He compared SOCE alumni — people who have undergone “conversion therapy” — with non-SOCE LGB persons. Astonishingly, for anyone informed only by the overheated media coverage, he found no difference between the two groups for several measures of behavioural harm, including suicidal morbidity, psychological distress, self-harm (cutting), and substance abuse.

True, SOCE alumni probably did experience stress and stigma over their lifetimes – but they did not fare worse than the non-SOCE group. Even in measures like internalised homophobia and the number of days of poor mental health in the past month there was no difference. There was at least one difference — they were more likely to be out about their sexuality.

Bold claims – but the UK government’s own report candidly admits that the evidence base is very weak.

How widespread is “conversion therapy”? The government won’t say: “it is difficult to estimate the true prevalence of conversion therapy among LGBT people in the general population.” Does it harm people? There is “a growing body of quantitative evidence” – in other words, there’s not much. How about the anecdotal evidence; can we trust that? — “the evidence base for conversion therapy is predominantly based on self-reporting and care needs to be taken when examining the impact of conversion therapy.”

A fresh look at the data

Most people believe that “conversion therapy” is always and everywhere wrong , so the no-harm theory requires some unpacking.

From a policy perspective, the real question is not whether a gay or lesbian person has memories of a stressful experience, but whether its effects were truly long-lasting. It’s important to bear in mind that someone who seeks out therapy is already troubled.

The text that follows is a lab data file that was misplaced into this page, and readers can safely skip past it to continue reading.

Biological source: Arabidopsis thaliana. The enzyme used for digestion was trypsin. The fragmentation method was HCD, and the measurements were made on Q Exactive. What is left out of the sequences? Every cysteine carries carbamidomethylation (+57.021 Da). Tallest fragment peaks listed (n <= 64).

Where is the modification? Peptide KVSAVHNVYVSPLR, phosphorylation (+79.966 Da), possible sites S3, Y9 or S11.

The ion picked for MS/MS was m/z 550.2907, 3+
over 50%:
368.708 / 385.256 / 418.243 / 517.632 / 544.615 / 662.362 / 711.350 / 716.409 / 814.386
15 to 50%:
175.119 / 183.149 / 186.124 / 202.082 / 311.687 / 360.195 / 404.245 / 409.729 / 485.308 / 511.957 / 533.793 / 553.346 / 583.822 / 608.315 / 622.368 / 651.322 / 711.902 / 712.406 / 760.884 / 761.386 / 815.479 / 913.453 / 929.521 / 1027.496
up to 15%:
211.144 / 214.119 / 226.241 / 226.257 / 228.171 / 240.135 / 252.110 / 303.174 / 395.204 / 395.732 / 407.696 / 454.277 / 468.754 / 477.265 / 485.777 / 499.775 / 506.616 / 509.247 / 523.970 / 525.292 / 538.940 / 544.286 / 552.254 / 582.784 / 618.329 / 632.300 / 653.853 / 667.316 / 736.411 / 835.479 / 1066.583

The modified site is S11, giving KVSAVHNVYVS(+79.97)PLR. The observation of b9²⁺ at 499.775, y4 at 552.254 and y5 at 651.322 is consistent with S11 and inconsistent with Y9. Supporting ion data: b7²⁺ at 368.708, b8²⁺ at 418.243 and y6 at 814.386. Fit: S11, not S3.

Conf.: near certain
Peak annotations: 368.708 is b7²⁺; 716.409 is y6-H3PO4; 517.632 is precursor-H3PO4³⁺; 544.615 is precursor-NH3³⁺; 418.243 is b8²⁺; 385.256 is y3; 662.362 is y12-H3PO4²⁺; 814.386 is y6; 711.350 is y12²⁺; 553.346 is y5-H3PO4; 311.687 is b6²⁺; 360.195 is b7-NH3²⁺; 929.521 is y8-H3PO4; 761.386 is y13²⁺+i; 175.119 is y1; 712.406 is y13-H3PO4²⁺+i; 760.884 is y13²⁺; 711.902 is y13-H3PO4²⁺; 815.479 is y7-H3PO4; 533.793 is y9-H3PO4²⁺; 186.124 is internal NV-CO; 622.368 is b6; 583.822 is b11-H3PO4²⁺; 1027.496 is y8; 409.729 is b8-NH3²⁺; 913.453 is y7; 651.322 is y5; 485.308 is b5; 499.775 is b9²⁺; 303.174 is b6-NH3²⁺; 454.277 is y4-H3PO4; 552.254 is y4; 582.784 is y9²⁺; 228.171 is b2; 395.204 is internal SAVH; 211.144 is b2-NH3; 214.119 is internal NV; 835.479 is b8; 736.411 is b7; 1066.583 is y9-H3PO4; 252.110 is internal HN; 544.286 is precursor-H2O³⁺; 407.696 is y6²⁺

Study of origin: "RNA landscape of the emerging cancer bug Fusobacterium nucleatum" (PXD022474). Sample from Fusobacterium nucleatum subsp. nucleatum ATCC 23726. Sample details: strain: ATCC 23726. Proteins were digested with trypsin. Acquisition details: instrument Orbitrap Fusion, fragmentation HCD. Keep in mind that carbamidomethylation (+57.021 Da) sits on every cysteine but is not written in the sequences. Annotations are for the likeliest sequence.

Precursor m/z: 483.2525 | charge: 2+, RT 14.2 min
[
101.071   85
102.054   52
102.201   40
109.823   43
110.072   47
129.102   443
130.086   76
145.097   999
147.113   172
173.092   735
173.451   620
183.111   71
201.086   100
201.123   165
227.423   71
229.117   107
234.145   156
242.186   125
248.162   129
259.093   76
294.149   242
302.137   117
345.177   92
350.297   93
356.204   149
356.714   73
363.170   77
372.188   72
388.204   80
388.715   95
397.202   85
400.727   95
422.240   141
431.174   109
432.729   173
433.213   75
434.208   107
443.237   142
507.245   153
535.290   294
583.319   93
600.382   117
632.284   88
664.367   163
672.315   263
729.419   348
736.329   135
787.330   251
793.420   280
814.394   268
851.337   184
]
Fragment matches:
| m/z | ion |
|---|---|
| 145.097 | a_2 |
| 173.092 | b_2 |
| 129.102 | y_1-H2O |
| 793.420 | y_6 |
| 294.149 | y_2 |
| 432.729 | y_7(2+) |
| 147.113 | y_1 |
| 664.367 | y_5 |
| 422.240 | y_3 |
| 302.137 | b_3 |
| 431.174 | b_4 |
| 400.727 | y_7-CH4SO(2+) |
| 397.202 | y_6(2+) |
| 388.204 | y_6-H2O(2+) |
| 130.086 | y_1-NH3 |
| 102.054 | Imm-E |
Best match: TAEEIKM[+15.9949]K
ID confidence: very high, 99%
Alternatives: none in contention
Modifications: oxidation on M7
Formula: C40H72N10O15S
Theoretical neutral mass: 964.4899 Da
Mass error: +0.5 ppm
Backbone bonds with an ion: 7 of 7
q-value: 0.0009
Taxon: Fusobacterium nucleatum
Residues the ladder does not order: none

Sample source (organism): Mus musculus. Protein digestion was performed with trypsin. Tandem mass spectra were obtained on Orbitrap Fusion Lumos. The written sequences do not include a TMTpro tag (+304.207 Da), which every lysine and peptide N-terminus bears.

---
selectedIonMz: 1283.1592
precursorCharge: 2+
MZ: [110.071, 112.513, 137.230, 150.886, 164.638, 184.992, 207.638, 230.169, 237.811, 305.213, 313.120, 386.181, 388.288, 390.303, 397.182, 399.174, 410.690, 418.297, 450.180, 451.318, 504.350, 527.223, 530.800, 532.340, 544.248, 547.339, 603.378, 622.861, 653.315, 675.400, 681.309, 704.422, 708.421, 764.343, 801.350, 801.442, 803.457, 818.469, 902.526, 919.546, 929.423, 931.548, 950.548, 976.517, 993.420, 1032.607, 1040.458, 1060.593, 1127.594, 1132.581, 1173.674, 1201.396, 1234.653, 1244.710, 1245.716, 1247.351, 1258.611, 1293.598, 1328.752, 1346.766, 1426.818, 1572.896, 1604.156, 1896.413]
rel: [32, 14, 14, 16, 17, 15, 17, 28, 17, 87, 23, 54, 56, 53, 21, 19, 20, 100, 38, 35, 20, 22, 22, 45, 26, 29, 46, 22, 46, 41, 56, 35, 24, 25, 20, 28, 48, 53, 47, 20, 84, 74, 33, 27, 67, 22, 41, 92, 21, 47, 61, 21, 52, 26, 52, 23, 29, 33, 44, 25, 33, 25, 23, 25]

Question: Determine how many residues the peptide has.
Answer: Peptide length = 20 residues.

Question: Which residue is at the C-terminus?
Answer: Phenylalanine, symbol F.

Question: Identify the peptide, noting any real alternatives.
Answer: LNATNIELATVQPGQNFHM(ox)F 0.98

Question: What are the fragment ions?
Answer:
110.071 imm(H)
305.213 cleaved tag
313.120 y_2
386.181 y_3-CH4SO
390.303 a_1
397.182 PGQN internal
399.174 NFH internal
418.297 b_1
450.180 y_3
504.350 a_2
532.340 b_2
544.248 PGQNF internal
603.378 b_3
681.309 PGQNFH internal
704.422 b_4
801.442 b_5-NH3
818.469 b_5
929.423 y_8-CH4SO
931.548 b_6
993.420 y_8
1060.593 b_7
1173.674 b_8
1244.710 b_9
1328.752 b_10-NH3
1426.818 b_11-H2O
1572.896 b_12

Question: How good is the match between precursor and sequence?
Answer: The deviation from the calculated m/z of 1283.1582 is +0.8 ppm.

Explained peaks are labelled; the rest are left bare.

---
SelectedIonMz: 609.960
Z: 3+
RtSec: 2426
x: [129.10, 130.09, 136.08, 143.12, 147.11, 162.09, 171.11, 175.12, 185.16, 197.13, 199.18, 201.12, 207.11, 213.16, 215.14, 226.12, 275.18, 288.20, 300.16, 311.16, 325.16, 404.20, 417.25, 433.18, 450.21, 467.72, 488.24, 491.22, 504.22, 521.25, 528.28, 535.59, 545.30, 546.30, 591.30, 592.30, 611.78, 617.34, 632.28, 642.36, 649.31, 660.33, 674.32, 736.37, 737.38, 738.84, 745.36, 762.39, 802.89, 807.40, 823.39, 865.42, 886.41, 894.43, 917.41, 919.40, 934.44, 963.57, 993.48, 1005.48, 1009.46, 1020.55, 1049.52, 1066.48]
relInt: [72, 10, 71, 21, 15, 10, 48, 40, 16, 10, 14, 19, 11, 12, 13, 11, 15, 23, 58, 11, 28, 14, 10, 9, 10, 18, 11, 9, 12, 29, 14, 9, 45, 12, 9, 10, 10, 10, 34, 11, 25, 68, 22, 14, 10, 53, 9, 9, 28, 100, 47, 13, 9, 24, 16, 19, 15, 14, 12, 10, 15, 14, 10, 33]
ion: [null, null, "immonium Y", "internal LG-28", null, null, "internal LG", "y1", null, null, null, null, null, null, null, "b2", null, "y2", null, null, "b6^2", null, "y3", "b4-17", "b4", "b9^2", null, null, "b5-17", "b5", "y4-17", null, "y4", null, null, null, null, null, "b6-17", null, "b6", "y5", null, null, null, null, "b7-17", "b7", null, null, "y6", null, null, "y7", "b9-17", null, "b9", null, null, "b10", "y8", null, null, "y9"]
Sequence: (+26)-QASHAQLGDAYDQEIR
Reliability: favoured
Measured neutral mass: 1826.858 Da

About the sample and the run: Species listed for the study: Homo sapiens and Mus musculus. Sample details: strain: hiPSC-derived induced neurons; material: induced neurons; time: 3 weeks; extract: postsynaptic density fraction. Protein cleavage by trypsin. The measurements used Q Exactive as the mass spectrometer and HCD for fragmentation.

Sullins found that: “Those who had undergone SOCE were no more likely to experience psychological distress or poor mental health, to engage in substance or alcohol abuse, to intentionally harm themselves, or to think about, plan, intend or attempt suicide, than were those who had not undergone SOCE.”

Sullins acknowledges that several studies have reported harm following SOCE, particularly increased suicidal behaviour. But only four of these used a random sample and all four failed to distinguish suicidal behaviour before and after SOCE. Sullins’s study, on the other hand, is based on 1,518 people who self-identified as LGB in a Gallup survey of 350,000 American adults.

He found that suicidal behaviour is much higher before SOCE (which probably prompted request for therapy) but not afterward. In fact, in a forthcoming critique of an influential study by gay suicide expert John Blosnich, Sullins argues that people who have experienced SOCE are less inclined to commit suicide:

“Experiencing SOCE therapy does not encourage higher suicidality, as they claim; rather, experiencing higher suicidality appears to encourage recourse to SOCE, which in turn strongly reduces suicidality, particularly initial suicide attempts. Restrictions on SOCE deprive sexual minorities of an important resource for reducing suicidality, putting them at substantially increased suicide risk.”

Let that sink in. If Sullins is right, depriving LGB people of the possibility of seeking therapy could lead to more suicides, not fewer.

Science without evidence is bunk

Extraordinary claims require extraordinary evidence. It is extraordinary that the UK government is contemplating the criminalisation of talking therapies. Common sense suggests that people need to talk about their sexual anxieties. Where is the extraordinary evidence that common sense is wrong?

“A habit of basing convictions upon evidence, and of giving to them only that degree or certainty which the evidence warrants, would, if it became general, cure most of the ills from which the world suffers,” said Bertrand Russell.

Unfortunately, virtue signalling is higher on the list of Liz Truss’s priorities than gathering evidence. She says bluntly: “it is the view of the government that one incident of conversion therapy is too many.”

Michael Cook

Michael Cook is the editor of MercatorNet. He lives in Sydney, Australia.